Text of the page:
To do a more thorough analysis of the data, students were divided into groups based on their ACT scores.  To divide students into these groups, a median split procedure was used. For the sample, the median ACT score (median = 23) was calculated and those that had scores above the median were put in the High ACT Group and those that had scores at or below the median were put into the Low ACT Group. The result was that 39 participants were categorized into the Low ACT group and 27 were categorized into the High ACT group. The Low ACT group (M = 14.31, SD = 3.25) scored significantly higher on the capturing portion of the creativity survey than the High ACT group (M = 12.41, SD = 3.41), t(64) = 2.29, p < .05.

5. Discussion

Education majors with higher ACT scores generally score lower on measures of creativity. This is a concern, as teachers entering the workforce can no longer rely on a limited set of behaviors to insure academic success for students. Instruction and assessment must include alternative and flexible approaches to meet the needs of the changing population. If teachers are not capable of developing new and innovative approaches to teaching and assessment criteria, their students will be locked into a system of failure when they move into the employment arena.

There is a significant negative correlation between the SAT and the creativity Capturing category. This component of creativity addresses the ability to accept and preserve new ideas, a concept that is important for expanding and connecting concepts across creative thinking. Creative people have learned to pay attention to and then preserve some of the new ideas that occur to them (Epstein, 1999). This may be related to the current assessment system in schools that demand students memorize key facts in order to succeed on tests.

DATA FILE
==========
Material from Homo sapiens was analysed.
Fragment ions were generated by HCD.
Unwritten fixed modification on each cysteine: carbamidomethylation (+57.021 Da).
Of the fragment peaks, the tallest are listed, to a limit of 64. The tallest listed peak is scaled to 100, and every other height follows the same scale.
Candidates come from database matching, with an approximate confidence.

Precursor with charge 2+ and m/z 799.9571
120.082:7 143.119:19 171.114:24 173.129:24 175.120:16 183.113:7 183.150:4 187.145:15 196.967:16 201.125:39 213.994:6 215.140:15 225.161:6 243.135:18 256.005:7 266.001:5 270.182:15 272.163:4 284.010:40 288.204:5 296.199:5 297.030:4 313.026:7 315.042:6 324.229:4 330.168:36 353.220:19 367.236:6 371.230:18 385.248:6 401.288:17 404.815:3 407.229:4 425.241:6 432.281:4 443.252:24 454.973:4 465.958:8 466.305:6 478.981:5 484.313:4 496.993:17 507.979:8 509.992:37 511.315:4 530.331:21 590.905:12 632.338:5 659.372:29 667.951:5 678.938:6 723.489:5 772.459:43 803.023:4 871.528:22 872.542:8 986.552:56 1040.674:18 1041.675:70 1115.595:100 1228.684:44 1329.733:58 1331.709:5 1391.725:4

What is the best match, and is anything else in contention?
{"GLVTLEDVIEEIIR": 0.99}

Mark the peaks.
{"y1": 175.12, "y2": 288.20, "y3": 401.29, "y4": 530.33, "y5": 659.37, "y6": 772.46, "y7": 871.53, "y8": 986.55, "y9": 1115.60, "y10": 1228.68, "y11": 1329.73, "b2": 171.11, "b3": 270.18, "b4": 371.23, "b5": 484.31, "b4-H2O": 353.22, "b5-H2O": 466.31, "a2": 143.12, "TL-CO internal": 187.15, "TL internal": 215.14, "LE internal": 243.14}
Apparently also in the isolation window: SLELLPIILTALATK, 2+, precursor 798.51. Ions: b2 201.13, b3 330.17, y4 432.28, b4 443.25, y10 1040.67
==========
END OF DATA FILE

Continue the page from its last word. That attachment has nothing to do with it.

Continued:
6. Conclusion

In the Silent Epidemic (Bridgeland, DiIulio, & Morison, 2006) survey of 470 dropouts, over half said they left school because their classes were boring, did not relate to the real world, and were not engaging. The majority said they would have worked harder if the material was more challenging and they could realize and achieve their personal goals (College Ready, 2009). In fact, we could be losing a large number of unconventional nonconformists who are potential entrepreneurs, inventors, researchers, and other creative thinkers who are not interested in school or college. They may have been poor performers on traditional approaches and assessments, but have highly creative and intelligent capabilities that go unnoticed in school. The results from this study seem to generally support this premise.

Are high school graduates global, innovative thinkers who are ready for postsecondary education and training? A recent report states that less than 43 percent of students who took the SAT in 2013 are ready to succeed in postsecondary education (Doubleday, 2013: p. 17). Student scores have remained flat for the past 5 years and most students are not prepared enough for college. Even worse is the continuing racial disparity among testtakers’ scores in the United States. Although there has been some increase in minority participation in taking the SAT, their scores have failed to reach the same gains as their White or Asian counterparts (Adams, 2013).

The disconnection between tests like the ACT and SAT and the expectations of future global leaders seems like an issue that needs rethinking for academic success. A cursory internet search indicates there are many sites dedicated to how to pass the ACT or SAT. Our assessment systems should serve to intervene and assist students who are not making progress, not teach them how to take the test. By teaching to the test, teachers leave out much that is essential to succeed in today’s society: analysis, critical thinking, and problem-solving. When teaching and assessment systems rely on sampling small sets of behavior of which we use to estimate larger domains of skills we are not encouraging creativity or thinking skills. It is time to rethink the paradoxical relationship of high stakes testing and instruction to real world demands for success.

Conflicts of Interest

The authors declare no conflicts of interest.